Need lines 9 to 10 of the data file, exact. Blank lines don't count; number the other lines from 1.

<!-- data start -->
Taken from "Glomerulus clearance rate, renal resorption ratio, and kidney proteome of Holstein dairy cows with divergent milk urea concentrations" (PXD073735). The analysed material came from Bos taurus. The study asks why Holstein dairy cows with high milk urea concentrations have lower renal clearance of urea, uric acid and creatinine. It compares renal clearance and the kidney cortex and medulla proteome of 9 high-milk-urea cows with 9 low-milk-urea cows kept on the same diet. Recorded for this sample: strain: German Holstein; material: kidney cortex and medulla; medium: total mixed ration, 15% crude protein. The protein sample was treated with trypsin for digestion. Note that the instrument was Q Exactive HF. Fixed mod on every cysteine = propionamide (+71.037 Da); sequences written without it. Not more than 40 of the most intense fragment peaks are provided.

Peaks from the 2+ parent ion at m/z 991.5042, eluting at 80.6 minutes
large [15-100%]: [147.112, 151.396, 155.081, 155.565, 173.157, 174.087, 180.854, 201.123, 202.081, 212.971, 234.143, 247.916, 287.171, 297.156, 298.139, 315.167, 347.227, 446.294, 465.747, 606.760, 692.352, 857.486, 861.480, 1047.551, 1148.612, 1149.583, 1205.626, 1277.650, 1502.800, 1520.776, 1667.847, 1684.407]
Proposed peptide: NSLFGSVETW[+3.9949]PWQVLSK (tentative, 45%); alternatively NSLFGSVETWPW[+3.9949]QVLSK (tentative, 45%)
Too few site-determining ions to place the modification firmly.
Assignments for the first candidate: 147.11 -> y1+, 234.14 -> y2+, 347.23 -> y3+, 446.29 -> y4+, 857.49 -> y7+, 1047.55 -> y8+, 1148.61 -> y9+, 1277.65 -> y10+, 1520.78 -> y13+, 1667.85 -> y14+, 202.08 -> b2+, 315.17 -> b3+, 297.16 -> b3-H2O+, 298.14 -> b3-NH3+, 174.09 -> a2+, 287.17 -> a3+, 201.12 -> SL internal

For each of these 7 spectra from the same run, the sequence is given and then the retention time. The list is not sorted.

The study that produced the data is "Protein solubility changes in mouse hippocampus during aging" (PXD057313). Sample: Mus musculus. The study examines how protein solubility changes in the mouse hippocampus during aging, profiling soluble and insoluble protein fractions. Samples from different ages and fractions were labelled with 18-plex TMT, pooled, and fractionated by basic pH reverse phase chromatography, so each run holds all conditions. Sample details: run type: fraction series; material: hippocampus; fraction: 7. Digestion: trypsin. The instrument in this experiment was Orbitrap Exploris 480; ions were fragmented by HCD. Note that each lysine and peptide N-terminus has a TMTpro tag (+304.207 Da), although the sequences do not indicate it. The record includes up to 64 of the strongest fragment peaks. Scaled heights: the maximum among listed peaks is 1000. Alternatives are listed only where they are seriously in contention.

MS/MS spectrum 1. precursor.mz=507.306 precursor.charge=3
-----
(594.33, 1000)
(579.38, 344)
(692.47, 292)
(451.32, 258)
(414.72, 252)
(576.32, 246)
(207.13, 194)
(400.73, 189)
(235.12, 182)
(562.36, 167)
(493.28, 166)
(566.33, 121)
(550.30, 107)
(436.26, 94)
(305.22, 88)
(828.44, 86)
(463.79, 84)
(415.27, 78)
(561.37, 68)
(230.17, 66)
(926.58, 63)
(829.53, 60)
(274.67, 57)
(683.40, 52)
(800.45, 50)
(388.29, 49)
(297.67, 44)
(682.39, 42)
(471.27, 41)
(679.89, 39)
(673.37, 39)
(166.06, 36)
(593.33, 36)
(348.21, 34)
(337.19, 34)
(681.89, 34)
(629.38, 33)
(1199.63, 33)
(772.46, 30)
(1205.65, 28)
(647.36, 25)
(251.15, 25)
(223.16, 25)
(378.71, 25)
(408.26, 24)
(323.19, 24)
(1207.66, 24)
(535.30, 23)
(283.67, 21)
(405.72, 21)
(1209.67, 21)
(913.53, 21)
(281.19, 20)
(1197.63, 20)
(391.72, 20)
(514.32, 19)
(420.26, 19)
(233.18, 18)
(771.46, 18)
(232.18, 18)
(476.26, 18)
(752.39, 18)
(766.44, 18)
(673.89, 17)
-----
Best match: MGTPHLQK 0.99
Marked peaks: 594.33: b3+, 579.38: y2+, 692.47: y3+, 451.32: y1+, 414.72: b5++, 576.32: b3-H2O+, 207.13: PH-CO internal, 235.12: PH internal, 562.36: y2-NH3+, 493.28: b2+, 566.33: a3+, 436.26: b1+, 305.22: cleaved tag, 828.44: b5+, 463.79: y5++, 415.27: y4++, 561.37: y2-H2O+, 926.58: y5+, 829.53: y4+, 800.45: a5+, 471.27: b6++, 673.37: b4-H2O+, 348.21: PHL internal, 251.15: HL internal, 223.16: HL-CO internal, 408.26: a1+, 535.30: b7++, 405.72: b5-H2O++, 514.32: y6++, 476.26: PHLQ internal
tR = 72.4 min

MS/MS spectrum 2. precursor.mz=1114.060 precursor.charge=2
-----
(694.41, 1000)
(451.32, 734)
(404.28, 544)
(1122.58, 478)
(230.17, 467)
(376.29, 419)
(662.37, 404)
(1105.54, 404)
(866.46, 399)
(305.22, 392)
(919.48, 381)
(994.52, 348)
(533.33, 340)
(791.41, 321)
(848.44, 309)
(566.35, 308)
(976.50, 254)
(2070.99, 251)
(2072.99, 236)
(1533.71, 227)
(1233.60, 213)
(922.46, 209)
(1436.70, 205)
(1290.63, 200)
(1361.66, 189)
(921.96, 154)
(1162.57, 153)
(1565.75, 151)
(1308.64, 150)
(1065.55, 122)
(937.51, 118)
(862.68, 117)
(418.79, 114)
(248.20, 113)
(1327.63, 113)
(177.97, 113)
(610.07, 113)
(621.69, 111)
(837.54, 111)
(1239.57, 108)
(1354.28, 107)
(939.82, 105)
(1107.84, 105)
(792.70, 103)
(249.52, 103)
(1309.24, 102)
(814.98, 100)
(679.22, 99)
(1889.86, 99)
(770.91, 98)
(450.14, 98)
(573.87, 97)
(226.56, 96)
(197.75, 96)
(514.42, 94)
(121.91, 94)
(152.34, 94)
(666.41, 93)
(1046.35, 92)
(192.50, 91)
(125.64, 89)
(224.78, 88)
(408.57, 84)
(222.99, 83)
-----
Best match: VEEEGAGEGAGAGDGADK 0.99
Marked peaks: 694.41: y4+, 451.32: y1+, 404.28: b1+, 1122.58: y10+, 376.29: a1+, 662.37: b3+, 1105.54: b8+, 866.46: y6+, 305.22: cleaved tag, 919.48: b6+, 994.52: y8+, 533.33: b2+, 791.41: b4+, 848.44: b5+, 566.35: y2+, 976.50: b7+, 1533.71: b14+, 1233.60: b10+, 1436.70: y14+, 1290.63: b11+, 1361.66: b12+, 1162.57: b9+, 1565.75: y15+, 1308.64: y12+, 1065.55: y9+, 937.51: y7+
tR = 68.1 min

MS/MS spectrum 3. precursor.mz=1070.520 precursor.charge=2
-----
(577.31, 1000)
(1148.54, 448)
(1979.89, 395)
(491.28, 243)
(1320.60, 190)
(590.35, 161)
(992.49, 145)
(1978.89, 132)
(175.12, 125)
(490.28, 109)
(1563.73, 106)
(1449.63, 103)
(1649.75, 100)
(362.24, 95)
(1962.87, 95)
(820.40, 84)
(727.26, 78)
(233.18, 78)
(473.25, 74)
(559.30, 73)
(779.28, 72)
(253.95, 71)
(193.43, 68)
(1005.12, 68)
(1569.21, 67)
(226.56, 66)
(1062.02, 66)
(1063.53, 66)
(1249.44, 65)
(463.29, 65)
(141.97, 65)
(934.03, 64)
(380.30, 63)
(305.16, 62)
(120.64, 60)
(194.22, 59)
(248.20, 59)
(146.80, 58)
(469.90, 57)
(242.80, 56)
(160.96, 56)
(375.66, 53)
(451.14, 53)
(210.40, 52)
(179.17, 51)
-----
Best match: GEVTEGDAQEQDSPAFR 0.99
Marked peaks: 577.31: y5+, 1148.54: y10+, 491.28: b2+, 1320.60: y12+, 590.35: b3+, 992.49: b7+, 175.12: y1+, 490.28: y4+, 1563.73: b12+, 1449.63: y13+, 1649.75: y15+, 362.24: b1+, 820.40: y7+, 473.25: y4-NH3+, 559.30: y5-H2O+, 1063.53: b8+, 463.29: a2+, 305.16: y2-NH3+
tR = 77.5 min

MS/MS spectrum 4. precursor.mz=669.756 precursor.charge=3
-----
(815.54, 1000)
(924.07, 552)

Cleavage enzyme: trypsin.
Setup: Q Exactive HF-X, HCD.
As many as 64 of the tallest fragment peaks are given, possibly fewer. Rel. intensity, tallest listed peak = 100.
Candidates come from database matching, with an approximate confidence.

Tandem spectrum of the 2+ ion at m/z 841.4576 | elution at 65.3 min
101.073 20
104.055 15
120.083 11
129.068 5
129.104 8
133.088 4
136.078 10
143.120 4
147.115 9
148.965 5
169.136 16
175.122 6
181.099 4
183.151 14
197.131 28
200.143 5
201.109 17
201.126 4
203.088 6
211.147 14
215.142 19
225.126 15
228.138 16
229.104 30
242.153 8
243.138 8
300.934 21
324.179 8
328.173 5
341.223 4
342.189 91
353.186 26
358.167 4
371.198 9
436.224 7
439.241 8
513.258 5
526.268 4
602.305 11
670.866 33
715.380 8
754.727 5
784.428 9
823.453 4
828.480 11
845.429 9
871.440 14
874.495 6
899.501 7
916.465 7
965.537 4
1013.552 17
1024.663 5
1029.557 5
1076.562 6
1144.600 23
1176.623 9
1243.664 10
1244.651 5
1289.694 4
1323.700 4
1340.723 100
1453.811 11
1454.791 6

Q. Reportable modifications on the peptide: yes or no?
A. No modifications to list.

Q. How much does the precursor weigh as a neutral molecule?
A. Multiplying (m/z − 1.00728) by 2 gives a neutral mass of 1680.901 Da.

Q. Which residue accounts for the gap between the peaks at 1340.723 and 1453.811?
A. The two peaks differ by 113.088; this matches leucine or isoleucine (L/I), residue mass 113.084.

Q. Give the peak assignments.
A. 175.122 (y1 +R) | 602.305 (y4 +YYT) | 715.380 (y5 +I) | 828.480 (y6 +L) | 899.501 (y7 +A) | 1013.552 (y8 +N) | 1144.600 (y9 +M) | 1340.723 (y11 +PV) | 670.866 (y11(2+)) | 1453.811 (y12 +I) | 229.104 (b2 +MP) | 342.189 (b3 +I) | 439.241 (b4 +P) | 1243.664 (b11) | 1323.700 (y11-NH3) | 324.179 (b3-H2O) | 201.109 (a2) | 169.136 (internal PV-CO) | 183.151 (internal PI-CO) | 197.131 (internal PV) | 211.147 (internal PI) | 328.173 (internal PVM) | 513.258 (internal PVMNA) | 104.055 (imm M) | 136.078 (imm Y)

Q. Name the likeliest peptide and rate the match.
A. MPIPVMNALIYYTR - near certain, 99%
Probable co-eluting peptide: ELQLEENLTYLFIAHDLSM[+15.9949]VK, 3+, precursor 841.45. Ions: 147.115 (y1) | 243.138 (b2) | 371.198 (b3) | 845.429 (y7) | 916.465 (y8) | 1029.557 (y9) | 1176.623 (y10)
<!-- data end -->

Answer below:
MS/MS spectrum 1. precursor.mz=507.306 precursor.charge=3
-----